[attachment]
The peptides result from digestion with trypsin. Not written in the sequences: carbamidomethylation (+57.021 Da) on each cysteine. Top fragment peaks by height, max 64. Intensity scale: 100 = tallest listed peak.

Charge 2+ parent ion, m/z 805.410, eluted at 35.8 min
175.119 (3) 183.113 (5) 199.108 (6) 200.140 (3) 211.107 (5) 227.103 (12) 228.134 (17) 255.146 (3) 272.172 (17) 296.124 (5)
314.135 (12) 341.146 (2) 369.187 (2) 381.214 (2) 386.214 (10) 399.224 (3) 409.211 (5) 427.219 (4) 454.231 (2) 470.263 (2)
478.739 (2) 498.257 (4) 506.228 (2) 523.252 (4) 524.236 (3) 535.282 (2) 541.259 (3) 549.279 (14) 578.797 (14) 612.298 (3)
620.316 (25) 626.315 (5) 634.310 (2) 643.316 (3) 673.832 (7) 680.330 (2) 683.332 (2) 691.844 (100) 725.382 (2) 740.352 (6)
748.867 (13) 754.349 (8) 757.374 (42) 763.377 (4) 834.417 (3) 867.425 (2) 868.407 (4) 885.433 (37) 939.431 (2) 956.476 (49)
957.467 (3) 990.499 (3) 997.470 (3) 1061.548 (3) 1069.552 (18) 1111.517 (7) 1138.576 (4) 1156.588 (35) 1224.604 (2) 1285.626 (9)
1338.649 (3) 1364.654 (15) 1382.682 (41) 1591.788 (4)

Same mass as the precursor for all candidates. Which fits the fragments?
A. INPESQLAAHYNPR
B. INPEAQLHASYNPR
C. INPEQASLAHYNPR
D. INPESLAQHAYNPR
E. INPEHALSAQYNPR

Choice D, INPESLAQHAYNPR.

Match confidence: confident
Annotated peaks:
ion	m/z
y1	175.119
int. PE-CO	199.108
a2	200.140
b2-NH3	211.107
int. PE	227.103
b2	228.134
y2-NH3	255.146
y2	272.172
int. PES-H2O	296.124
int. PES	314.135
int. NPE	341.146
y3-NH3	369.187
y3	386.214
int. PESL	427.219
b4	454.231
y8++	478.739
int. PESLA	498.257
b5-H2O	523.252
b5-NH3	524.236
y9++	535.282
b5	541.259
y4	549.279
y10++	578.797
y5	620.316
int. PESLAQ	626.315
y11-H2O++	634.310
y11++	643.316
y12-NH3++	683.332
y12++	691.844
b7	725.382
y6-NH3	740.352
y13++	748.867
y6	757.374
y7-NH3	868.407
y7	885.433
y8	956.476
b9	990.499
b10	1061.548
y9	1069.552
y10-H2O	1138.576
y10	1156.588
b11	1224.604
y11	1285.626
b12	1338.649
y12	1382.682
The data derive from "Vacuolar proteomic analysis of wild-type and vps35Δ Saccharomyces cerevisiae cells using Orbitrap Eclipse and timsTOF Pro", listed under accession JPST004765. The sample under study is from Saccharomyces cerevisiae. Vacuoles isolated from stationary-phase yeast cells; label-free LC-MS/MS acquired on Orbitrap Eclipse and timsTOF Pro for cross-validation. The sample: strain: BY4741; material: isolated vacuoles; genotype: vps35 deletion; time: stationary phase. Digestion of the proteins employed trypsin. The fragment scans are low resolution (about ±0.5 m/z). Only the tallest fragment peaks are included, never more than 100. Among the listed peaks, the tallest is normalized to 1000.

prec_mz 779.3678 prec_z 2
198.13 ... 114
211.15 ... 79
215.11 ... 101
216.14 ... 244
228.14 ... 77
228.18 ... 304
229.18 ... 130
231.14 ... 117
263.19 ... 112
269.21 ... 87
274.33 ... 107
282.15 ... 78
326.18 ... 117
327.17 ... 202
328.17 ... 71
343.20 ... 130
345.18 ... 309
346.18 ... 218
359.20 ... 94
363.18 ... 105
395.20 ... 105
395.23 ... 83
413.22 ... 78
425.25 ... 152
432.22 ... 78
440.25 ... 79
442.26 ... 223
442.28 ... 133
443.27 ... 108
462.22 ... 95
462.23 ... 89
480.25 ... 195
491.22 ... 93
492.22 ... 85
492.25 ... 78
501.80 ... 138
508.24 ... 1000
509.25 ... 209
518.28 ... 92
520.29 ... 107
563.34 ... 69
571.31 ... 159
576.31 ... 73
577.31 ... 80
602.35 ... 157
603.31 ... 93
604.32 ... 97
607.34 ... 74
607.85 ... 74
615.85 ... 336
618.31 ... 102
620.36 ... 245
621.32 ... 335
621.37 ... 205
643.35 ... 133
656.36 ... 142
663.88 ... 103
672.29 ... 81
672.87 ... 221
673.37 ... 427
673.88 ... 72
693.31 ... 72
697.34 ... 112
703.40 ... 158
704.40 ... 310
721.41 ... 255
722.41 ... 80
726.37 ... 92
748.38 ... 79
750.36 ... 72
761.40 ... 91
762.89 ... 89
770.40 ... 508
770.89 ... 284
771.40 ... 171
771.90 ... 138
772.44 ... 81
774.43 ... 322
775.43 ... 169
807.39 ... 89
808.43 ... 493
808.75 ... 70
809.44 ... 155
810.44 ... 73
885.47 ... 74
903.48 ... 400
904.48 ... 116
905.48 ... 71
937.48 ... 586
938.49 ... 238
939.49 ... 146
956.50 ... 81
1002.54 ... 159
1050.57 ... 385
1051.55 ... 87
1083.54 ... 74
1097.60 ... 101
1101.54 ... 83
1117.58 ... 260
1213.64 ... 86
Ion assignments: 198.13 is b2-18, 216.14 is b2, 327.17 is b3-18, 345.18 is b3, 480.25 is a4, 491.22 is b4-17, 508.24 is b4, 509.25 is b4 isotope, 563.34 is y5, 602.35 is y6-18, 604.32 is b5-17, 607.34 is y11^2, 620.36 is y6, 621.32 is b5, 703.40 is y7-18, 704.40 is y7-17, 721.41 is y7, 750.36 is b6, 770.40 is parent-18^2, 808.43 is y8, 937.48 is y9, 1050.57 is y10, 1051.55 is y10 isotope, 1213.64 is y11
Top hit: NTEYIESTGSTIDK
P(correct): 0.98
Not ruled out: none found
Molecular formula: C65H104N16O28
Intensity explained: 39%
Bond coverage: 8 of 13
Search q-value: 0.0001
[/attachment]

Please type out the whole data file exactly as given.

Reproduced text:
The peptides result from digestion with trypsin. Not written in the sequences: carbamidomethylation (+57.021 Da) on each cysteine. Top fragment peaks by height, max 64. Intensity scale: 100 = tallest listed peak.

Charge 2+ parent ion, m/z 805.410, eluted at 35.8 min
175.119 (3) 183.113 (5) 199.108 (6) 200.140 (3) 211.107 (5) 227.103 (12) 228.134 (17) 255.146 (3) 272.172 (17) 296.124 (5)
314.135 (12) 341.146 (2) 369.187 (2) 381.214 (2) 386.214 (10) 399.224 (3) 409.211 (5) 427.219 (4) 454.231 (2) 470.263 (2)
478.739 (2) 498.257 (4) 506.228 (2) 523.252 (4) 524.236 (3) 535.282 (2) 541.259 (3) 549.279 (14) 578.797 (14) 612.298 (3)
620.316 (25) 626.315 (5) 634.310 (2) 643.316 (3) 673.832 (7) 680.330 (2) 683.332 (2) 691.844 (100) 725.382 (2) 740.352 (6)
748.867 (13) 754.349 (8) 757.374 (42) 763.377 (4) 834.417 (3) 867.425 (2) 868.407 (4) 885.433 (37) 939.431 (2) 956.476 (49)
957.467 (3) 990.499 (3) 997.470 (3) 1061.548 (3) 1069.552 (18) 1111.517 (7) 1138.576 (4) 1156.588 (35) 1224.604 (2) 1285.626 (9)
1338.649 (3) 1364.654 (15) 1382.682 (41) 1591.788 (4)

Same mass as the precursor for all candidates. Which fits the fragments?
A. INPESQLAAHYNPR
B. INPEAQLHASYNPR
C. INPEQASLAHYNPR
D. INPESLAQHAYNPR
E. INPEHALSAQYNPR

Choice D, INPESLAQHAYNPR.

Match confidence: confident
Annotated peaks:
ion	m/z
y1	175.119
int. PE-CO	199.108
a2	200.140
b2-NH3	211.107
int. PE	227.103
b2	228.134
y2-NH3	255.146
y2	272.172
int. PES-H2O	296.124
int. PES	314.135
int. NPE	341.146
y3-NH3	369.187
y3	386.214
int. PESL	427.219
b4	454.231
y8++	478.739
int. PESLA	498.257
b5-H2O	523.252
b5-NH3	524.236
y9++	535.282
b5	541.259
y4	549.279
y10++	578.797
y5	620.316
int. PESLAQ	626.315
y11-H2O++	634.310
y11++	643.316
y12-NH3++	683.332
y12++	691.844
b7	725.382
y6-NH3	740.352
y13++	748.867
y6	757.374
y7-NH3	868.407
y7	885.433
y8	956.476
b9	990.499
b10	1061.548
y9	1069.552
y10-H2O	1138.576
y10	1156.588
b11	1224.604
y11	1285.626
b12	1338.649
y12	1382.682
The data derive from "Vacuolar proteomic analysis of wild-type and vps35Δ Saccharomyces cerevisiae cells using Orbitrap Eclipse and timsTOF Pro", listed under accession JPST004765. The sample under study is from Saccharomyces cerevisiae. Vacuoles isolated from stationary-phase yeast cells; label-free LC-MS/MS acquired on Orbitrap Eclipse and timsTOF Pro for cross-validation. The sample: strain: BY4741; material: isolated vacuoles; genotype: vps35 deletion; time: stationary phase. Digestion of the proteins employed trypsin. The fragment scans are low resolution (about ±0.5 m/z). Only the tallest fragment peaks are included, never more than 100. Among the listed peaks, the tallest is normalized to 1000.

prec_mz 779.3678 prec_z 2
198.13 ... 114
211.15 ... 79
215.11 ... 101
216.14 ... 244
228.14 ... 77
228.18 ... 304
229.18 ... 130
231.14 ... 117
263.19 ... 112
269.21 ... 87
274.33 ... 107
282.15 ... 78
326.18 ... 117
327.17 ... 202
328.17 ... 71
343.20 ... 130
345.18 ... 309
346.18 ... 218
359.20 ... 94
363.18 ... 105
395.20 ... 105
395.23 ... 83
413.22 ... 78
425.25 ... 152
432.22 ... 78
440.25 ... 79
442.26 ... 223
442.28 ... 133
443.27 ... 108
462.22 ... 95
462.23 ... 89
480.25 ... 195
491.22 ... 93
492.22 ... 85
492.25 ... 78
501.80 ... 138
508.24 ... 1000
509.25 ... 209
518.28 ... 92
520.29 ... 107
563.34 ... 69
571.31 ... 159
576.31 ... 73
577.31 ... 80
602.35 ... 157
603.31 ... 93
604.32 ... 97
607.34 ... 74
607.85 ... 74
615.85 ... 336
618.31 ... 102
620.36 ... 245
621.32 ... 335
621.37 ... 205
643.35 ... 133
656.36 ... 142
663.88 ... 103
672.29 ... 81
672.87 ... 221
673.37 ... 427
673.88 ... 72
693.31 ... 72
697.34 ... 112
703.40 ... 158
704.40 ... 310
721.41 ... 255
722.41 ... 80
726.37 ... 92
748.38 ... 79
750.36 ... 72
761.40 ... 91
762.89 ... 89
770.40 ... 508
770.89 ... 284
771.40 ... 171
771.90 ... 138
772.44 ... 81
774.43 ... 322
775.43 ... 169
807.39 ... 89
808.43 ... 493
808.75 ... 70
809.44 ... 155
810.44 ... 73
885.47 ... 74
903.48 ... 400
904.48 ... 116
905.48 ... 71
937.48 ... 586
938.49 ... 238
939.49 ... 146
956.50 ... 81
1002.54 ... 159
1050.57 ... 385
1051.55 ... 87
1083.54 ... 74
1097.60 ... 101
1101.54 ... 83
1117.58 ... 260
1213.64 ... 86
Ion assignments: 198.13 is b2-18, 216.14 is b2, 327.17 is b3-18, 345.18 is b3, 480.25 is a4, 491.22 is b4-17, 508.24 is b4, 509.25 is b4 isotope, 563.34 is y5, 602.35 is y6-18, 604.32 is b5-17, 607.34 is y11^2, 620.36 is y6, 621.32 is b5, 703.40 is y7-18, 704.40 is y7-17, 721.41 is y7, 750.36 is b6, 770.40 is parent-18^2, 808.43 is y8, 937.48 is y9, 1050.57 is y10, 1051.55 is y10 isotope, 1213.64 is y11
Top hit: NTEYIESTGSTIDK
P(correct): 0.98
Not ruled out: none found
Molecular formula: C65H104N16O28
Intensity explained: 39%
Bond coverage: 8 of 13
Search q-value: 0.0001